A living history of ministry for the LGBTQ+ community — Part 7: Not cured, but healed

1986 was off to a running start: The Episcopal Church Foundation granted The Parsonage $10,640 to put on the National Episcopal Church Conference on the AIDS Crisis. The Parsonage had also received grants from Integrity and the Diocese of California to put on the conference, and an especially generous $20,640 from the Presiding Bishop’s Fund for “post-conference follow up geared toward development of a national network to provide AIDS information within the Episcopal Church.” These grants — totaling over $37,000 — helped to put on the first national faith based conference on AIDS. Speaking to the significance of the Episcopal Church Foundation’s gift, Parsonage member Holly McAlpen recently said, “It was bold, because [they] didn’t usually do this stuff. We called in all the favors we had to pull this off.”

Dr. Mathilde Krim — the founder of the AIDS Medical Foundation, a group she helped merge with another to become the American Foundation for AIDS Research, or “amfAR” — was the keynote speaker of the conference. She spoke about the medical truth about AIDS — how it could be contracted and spread, and busted old myths, like a past belief that one would have to be exposed to the virus multiple times to contract it, when in reality, science proves that’s not true. Although that seems intuitive in 2017, it was not in 1986. McAlpen recalled the unknown in 1986, saying, “People were paralyzed by the thought of this disease that nobody knew the genesis of, how it spread, etc.” The comfort of getting some answers and knowledge from a doctor in those times was of utmost importance in people’s lives.

On Wednesday, March 5, 1986, there was an especially memorable Great Service of Healing. According to The Parsonage, more than 500 people sat in the pews of Grace Cathedral to partake in Holy Eucharist and be anointed and healed. In 1986, member of The Parsonage Weston Milliken wrote about a service where “the choir filled the enormous building with their voices as incense billowed from the censer.” In a 2011 interview with Episcopal News Service, conference attendee Bruce Garner remembered the service. “I felt the presence of God so strongly it was like I could reach out and physically touch the Holy Spirit.” He spoke of a visible transformation after people had been anointed, saying, “They were standing straight, and you could tell that they had been healed. They had not been cured, they had been healed, and that was a very important point in my life.” The offering at that service was divided equally between The Parsonage and the National Hope and Help Center — an ad hoc organization housed at The Parsonage created in response to the resolution passed at 1985’s General Convention.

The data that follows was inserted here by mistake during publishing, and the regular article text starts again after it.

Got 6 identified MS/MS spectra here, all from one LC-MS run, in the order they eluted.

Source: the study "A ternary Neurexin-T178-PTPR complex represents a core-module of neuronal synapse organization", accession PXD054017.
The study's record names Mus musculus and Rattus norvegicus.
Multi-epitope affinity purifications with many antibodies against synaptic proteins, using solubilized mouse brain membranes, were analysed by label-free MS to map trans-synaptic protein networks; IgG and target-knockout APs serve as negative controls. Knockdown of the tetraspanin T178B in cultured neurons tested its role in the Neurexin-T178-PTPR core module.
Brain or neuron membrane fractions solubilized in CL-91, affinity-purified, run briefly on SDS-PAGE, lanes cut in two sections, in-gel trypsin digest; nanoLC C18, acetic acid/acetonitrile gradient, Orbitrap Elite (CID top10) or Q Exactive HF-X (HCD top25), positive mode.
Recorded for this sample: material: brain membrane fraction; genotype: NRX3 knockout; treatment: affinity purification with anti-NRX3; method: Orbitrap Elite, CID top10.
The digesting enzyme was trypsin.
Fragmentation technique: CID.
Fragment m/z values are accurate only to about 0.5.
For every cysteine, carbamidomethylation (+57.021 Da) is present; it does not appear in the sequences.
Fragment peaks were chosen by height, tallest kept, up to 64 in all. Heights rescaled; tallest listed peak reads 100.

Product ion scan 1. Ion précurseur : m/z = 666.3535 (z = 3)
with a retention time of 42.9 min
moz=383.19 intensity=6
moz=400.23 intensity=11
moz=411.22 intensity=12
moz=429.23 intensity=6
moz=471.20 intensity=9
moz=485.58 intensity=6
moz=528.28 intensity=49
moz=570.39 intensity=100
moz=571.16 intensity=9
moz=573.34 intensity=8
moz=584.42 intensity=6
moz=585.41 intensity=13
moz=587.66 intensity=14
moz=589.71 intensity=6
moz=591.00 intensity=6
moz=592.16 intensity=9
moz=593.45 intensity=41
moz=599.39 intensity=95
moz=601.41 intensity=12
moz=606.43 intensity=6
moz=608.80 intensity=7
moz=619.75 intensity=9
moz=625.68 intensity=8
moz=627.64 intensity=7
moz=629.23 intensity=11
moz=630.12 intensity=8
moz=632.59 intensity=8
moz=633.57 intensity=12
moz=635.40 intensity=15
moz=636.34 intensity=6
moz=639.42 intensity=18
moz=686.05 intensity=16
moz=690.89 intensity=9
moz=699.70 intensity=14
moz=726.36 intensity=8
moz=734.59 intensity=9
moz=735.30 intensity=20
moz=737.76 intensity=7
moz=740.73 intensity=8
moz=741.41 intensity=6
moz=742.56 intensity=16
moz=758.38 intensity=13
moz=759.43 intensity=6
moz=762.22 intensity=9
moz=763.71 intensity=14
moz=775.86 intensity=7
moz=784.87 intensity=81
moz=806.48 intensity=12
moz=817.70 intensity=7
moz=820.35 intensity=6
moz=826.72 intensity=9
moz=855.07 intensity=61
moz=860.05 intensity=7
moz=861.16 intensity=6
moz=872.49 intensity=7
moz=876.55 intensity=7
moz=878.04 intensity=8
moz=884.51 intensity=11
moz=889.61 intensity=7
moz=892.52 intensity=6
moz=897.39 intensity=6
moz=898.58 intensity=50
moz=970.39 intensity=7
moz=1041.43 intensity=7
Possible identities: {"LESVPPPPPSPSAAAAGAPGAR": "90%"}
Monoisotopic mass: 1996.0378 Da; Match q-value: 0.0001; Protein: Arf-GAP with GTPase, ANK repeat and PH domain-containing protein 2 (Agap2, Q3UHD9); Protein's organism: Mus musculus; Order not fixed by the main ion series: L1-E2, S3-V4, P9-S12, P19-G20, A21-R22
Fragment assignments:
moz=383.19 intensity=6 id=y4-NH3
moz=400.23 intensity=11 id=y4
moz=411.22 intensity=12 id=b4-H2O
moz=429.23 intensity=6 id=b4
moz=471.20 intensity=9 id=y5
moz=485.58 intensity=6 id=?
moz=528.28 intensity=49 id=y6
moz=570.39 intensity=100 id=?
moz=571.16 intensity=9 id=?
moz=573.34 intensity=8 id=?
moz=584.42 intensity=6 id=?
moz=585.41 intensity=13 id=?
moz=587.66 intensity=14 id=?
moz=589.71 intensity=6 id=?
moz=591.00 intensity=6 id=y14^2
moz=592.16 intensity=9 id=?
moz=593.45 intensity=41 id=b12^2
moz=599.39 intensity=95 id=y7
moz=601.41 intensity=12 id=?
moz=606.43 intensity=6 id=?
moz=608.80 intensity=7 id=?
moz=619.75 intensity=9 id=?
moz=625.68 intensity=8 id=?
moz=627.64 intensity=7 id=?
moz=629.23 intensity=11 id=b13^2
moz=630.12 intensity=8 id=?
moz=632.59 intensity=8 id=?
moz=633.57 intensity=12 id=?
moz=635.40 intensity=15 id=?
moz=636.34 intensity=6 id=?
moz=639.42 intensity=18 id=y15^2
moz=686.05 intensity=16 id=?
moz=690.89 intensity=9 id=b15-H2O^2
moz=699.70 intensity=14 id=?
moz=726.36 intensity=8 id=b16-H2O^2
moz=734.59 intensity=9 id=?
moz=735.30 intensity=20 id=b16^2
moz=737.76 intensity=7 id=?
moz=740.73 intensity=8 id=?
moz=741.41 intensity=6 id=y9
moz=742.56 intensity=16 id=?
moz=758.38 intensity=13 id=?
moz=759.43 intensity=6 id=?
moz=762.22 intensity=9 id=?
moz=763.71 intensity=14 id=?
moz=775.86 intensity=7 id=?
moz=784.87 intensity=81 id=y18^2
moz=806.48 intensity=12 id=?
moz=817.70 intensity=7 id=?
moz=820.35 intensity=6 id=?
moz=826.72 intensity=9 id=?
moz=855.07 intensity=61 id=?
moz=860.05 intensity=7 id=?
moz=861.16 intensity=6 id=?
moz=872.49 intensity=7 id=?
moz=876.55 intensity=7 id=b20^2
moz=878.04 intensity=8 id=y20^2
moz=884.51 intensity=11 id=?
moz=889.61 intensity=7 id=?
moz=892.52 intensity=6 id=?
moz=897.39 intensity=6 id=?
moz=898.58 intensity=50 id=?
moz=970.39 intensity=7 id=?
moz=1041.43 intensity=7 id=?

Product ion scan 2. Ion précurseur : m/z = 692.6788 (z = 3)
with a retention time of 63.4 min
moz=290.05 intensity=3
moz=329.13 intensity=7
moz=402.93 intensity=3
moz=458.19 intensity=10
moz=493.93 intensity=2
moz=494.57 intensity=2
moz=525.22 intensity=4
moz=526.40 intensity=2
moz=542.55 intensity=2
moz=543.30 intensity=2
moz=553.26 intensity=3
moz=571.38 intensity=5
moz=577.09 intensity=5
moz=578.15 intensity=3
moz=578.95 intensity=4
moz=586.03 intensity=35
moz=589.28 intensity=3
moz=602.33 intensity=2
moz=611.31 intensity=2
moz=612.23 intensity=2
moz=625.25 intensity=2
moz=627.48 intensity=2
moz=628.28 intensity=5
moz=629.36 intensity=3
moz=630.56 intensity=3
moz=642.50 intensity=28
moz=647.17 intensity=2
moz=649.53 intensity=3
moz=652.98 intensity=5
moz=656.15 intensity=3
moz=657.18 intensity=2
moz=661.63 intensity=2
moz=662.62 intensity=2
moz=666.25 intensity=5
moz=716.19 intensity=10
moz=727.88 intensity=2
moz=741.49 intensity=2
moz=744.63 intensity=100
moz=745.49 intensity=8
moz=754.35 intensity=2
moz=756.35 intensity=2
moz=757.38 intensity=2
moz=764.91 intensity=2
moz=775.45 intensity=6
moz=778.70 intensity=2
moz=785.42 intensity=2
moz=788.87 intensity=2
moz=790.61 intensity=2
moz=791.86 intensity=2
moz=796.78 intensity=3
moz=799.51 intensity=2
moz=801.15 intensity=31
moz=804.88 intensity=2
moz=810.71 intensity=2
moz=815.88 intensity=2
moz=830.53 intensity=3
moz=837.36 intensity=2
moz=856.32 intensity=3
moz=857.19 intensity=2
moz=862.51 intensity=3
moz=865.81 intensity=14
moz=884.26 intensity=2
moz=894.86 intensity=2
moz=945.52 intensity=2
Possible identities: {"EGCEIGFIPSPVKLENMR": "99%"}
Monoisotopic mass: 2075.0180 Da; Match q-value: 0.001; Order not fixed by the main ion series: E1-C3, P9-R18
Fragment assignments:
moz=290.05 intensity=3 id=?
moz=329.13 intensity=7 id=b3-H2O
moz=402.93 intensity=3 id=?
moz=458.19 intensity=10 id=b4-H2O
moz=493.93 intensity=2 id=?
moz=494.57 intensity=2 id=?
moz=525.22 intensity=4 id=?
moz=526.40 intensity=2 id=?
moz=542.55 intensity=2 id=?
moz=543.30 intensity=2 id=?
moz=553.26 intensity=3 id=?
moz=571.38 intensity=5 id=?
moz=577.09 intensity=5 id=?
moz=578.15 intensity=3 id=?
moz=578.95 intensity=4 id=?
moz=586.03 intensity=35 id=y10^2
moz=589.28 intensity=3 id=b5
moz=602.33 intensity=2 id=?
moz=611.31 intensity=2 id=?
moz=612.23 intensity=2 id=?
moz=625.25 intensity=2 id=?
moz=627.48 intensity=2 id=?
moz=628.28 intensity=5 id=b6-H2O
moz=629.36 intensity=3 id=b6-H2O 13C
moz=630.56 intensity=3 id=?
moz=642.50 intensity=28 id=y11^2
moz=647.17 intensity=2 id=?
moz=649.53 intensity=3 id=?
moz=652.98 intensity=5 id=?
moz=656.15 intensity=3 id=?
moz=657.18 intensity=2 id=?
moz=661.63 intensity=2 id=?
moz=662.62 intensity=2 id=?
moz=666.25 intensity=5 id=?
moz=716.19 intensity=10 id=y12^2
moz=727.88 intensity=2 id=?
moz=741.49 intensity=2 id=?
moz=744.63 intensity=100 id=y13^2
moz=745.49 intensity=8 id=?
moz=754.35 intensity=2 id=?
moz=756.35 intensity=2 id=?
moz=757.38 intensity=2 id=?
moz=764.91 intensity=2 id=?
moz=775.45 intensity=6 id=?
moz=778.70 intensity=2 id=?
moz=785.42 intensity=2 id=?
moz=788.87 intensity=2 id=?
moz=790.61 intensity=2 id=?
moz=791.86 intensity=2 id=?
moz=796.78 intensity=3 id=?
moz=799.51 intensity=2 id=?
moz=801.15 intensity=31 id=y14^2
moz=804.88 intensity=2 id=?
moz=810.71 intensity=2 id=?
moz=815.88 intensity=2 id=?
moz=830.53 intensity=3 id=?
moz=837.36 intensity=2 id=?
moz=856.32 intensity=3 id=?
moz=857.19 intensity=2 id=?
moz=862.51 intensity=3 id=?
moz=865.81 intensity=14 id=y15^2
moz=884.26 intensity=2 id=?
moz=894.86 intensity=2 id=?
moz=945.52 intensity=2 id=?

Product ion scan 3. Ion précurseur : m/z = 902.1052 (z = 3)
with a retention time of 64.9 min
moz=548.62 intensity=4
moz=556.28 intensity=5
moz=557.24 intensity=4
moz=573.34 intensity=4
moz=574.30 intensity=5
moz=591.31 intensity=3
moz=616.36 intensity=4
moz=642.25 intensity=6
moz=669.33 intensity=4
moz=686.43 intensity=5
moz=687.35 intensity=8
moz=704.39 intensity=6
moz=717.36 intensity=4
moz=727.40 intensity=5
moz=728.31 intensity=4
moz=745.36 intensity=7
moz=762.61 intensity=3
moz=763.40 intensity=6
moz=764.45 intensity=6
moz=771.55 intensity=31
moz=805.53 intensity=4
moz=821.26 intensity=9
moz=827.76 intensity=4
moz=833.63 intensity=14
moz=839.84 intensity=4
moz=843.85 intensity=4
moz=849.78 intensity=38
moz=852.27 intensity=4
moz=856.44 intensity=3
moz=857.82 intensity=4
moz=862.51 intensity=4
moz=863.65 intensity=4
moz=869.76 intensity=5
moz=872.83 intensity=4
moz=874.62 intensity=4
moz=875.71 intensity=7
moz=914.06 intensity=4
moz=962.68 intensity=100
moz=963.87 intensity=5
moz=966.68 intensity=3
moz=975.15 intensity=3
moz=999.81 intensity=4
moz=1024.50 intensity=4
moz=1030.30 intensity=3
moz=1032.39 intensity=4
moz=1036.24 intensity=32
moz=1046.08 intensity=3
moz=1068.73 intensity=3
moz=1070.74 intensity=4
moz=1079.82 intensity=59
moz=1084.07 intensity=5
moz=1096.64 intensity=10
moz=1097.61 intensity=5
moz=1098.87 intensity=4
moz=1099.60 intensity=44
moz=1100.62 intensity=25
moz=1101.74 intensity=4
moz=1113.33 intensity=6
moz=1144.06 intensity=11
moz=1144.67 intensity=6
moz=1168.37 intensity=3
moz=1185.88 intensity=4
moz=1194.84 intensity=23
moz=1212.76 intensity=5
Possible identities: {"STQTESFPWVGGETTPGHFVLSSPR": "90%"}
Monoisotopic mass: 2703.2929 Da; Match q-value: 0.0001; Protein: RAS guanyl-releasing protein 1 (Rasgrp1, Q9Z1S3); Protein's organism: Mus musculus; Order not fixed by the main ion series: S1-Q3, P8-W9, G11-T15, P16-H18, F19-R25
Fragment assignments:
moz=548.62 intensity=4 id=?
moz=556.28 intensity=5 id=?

There was no time for rest after the historic conference — The Parsonage had to plan for the second annual Bishop Parsons award dinner. Marion Cedarblade, a speaker at the conference in March, was to receive this year’s award for Social Justice. Resulting from the conference and the Hope and Help Center, The Parsonage lobbied the diocese to hold a mini convention focused on the AIDS crisis. Initially planned for early 1987, with a sharp increase in AIDS diagnoses, it got prioritized and was held in conjunction with what Presiding Bishop Edmond Browning declared Sunday, November 9, 1986 to be an intentional day for “all Christians to join me…in prayer and intercessions for people with AIDS.” With less time to plan, prepare, and promote the event, The Parsonage and the Hope and Help Center were pleasantly shocked when 200 people showed up — quadruple the 50 pre-registrations received.

The Parsonage, as usual, had kept up with commissioning of more Parsons, providing a home for many anonymous groups, and it continued to introduce new ones as well. A specific support group with medical doctors was created for people considering getting tested for the AIDS antibodies, people awaiting their results, and people who had their results but needed more information. Bishop Swing had spoken out publicly against the LaRouche initiative in CA, one that would put AIDS on the list of communicable diseases, which are ones that can be spread through insects, the air, or other “casual contact.” Science knew even then that this was not true, and the initiative did not pass. The Supreme Court that year however had ruled against consensual sex between men, which wouldn’t be reversed by that court until 2003.

But the future at The Parsonage still looked bright. They were again revamping their organizational and leadership structure to meet the new needs of the rapidly changing times and responding to calls from women, including Dr. Bonita Palmer. 1987 would bring to the forefront discussions about the intersection of “feminism and gayness.”

For more of the living history of ministry for the LGBTQ+ community series, click here.